GL-D1 authorizes the exportation, reexportation and provision, directly or indirectly, of covered goods and services to Iran from the U.S., by a U.S. person, wherever located, and by non-U.S. persons located outside the U.S. Non-U.S. persons were restricted under the prior GL-D license. “U.S. person” includes entities owned or controlled by a U.S. person and established or maintained outside the U.S. (U.S.-owned or -controlled foreign entities).

“Provision” may include an in-country transfer of covered software or hardware.

Hardware and software authorized under the General License may be exported, reexported or provisioned, directly or indirectly, to Iran by an individual leaving the U.S. for Iran, and may also be imported by an individual entering the U.S., directly or indirectly, from Iran. This allows, for example, an individual to carry an authorized mobile phone or laptop when traveling between the U.S. and Iran.

Who can process payments?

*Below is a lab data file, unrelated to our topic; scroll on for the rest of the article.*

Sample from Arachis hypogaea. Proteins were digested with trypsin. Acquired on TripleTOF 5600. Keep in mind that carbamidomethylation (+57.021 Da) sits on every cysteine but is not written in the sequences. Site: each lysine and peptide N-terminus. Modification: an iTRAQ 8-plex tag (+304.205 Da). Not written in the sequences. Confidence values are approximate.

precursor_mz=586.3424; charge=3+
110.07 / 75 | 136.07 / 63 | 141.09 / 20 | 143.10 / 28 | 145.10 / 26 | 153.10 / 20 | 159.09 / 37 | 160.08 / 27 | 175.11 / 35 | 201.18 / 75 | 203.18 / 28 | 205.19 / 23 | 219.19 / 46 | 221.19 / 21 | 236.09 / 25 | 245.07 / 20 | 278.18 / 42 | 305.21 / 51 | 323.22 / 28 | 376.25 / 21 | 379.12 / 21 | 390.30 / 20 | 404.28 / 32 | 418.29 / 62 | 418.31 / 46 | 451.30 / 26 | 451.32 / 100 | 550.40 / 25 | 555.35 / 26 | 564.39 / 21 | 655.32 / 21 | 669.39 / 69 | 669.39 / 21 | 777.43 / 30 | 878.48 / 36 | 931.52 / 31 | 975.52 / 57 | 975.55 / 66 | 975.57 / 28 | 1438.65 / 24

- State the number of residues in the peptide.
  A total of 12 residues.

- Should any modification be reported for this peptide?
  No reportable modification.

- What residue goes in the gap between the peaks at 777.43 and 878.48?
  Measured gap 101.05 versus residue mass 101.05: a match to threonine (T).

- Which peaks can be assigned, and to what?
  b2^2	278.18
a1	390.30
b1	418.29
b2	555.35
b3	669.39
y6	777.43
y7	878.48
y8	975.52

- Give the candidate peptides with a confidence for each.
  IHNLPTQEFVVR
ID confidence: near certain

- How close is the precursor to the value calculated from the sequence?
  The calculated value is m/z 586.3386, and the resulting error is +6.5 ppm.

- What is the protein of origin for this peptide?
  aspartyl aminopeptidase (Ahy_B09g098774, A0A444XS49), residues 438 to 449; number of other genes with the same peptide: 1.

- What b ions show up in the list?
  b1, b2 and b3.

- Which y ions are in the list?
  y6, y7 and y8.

U.S. depository institutions, and U.S. registered brokers or dealers in securities, may process transfers of funds to or from Iran, or for the direct or indirect benefit of persons in Iran or the Government of Iran, if the transfer arises from, and is ordinarily incident and necessary to give effect to, an underlying transaction that has been authorized by GL-D1 and does not involve debiting or crediting an Iranian account.

The new personal communications license clarifies what personal communications items and services may be exported to Iran and reduces the risk of an inadvertent export violation. Exporters must still classify their items, or determine the classification of foreign origin items. Please contact us if you need assistance regarding classification of goods or services intended for export to persons in Iran, or have other questions concerning the new GL-D1 license.

DISCLAIMER: Because of the generality of this update, the information provided herein may not be applicable in all situations and should not be acted upon without specific legal advice based on particular situations.